The Rime of the Ancient Mariner

what happens to the mariners shipmates after the appearance of the specter woman and her death mate, what might this symbolize about the effect of guilt on an individual's perceptions of and relations with others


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The ship came near enough for the Ancient Mariner to see who manned it: Death, embodied in a naked man, and The Night-mare Life-in-Death, embodied in a naked woman. The latter was eerily beautiful, with red lips, golden hair, and skin "as white as leprosy." Death and Life-in-Death were gambling with dice for the Ancient Mariner's soul, and Life-in-Death won. She whistled three times just as the last of the sun sank into the ocean; night fell in an instant, and the ghost ship sped away, though its crew's whispers could be heard long after it was out of sight. The crescent moon rose above the ship with "one bright star" just inside its bottom rim, and all at once, the sailors turned towards the Ancient Mariner and cursed him with their eyes. Then all two hundred of them dropped dead without a sound. The Ancient Mariner watched each sailor's soul zoom out of his body like the arrow he shot at the Albatross: "And every soul, it passed me by, / Like the whiz of my cross-bow!"

The ghost ship is separate from the natural world - it sails without wind, and its inhabitants are spirits. Death and Life-in-Death are allegorical figures who become frighteningly real for the sailors, especially the Ancient Mariner, whose soul Life-in-Death "wins", thereby dooming him to a fate worse than death. Even those sailors whose souls go to hell seem freer than the Ancient Mariner; while their souls fly unencumbered out of their bodies, he is destined to be trapped in his indefinitely - a living hell.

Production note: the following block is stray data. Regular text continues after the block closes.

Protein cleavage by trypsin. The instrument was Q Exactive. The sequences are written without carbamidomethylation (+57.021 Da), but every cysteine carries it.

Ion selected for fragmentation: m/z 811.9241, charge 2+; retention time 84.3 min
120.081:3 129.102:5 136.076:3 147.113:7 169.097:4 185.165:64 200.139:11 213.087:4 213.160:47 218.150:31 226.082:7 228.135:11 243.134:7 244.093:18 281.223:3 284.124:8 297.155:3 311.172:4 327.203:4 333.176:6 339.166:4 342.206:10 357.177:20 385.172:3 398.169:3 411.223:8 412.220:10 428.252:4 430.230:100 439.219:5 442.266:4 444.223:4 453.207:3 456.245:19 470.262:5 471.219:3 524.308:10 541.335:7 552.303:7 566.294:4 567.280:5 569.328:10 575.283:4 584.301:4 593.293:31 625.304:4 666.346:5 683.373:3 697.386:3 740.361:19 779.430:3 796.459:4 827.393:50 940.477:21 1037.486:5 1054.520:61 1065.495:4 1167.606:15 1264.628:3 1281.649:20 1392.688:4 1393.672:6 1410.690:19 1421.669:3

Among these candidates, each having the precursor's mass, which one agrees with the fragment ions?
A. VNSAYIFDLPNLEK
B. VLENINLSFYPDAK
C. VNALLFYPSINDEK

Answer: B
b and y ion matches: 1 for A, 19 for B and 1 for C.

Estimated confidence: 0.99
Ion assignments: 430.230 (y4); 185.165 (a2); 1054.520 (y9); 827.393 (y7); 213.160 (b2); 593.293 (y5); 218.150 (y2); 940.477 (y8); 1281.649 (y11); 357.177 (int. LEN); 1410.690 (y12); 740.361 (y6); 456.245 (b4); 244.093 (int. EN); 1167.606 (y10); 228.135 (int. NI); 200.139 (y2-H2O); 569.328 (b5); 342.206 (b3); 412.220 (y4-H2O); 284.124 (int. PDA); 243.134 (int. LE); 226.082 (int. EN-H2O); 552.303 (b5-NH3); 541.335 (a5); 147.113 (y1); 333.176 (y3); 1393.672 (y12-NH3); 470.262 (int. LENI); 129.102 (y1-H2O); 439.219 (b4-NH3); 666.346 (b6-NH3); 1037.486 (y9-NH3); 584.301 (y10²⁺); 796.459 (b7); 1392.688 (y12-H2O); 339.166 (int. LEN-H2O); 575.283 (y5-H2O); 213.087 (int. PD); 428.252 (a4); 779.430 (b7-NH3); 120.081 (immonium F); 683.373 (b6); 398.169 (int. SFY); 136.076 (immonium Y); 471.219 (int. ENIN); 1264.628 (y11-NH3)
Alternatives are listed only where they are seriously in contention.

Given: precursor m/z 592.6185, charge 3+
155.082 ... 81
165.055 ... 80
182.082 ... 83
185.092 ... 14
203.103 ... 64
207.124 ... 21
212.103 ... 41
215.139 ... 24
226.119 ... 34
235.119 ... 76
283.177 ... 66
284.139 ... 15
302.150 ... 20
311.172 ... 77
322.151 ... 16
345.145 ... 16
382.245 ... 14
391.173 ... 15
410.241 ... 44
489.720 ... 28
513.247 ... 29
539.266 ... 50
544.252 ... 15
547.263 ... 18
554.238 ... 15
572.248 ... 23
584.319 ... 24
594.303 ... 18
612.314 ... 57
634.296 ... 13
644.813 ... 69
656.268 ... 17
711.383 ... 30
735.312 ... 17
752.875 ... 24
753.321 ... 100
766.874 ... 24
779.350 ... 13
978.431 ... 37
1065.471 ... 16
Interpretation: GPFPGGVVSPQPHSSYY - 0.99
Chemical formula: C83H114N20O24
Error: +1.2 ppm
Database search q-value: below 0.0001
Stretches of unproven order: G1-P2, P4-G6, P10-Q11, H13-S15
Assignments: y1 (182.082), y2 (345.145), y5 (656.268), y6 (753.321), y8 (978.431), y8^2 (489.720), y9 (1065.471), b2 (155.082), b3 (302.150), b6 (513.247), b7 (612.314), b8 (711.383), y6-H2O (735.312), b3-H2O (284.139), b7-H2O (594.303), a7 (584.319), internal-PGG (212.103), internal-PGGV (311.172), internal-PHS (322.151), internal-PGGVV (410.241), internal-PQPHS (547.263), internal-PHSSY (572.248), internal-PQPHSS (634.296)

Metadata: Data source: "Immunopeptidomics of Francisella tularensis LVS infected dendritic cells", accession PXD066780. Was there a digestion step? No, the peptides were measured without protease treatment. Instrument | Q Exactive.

Life-in-Death, who takes on the form of an alluring naked woman, represents perpetual temptation. Because she wins the Ancient Mariner's soul, he is doomed to die only when he has paid his due...perhaps never. As we learn later, the Ancient Mariner is cursed to continually feel the agonizing compulsion to tell his tale to others; although telling the tale allows him temporary relief, he may never be free. First, he and the sailors are denied the satisfaction of drinking; now the Ancient Mariner will be denied the satisfaction of being able to die. His spirit is trapped in his own body, in an excruciating state of limbo - the realm of Life-in-Death. His "glittering eye" suggests more than madness; it is also a synecdoche representing his soul, which longs to be released from living death. It yearns to fly out of his body like the two hundred other sailors' souls did. In fact, when the sailors' souls are released, they fly past the Ancient Mariner with the same sound as the arrow he shot at the Albatross. Initially, the Ancient Mariner is relieved to have survived his shipmates, but in retrospect the sound tantalizes him, as it reminds him that his impulsive sin is the reason for his torture.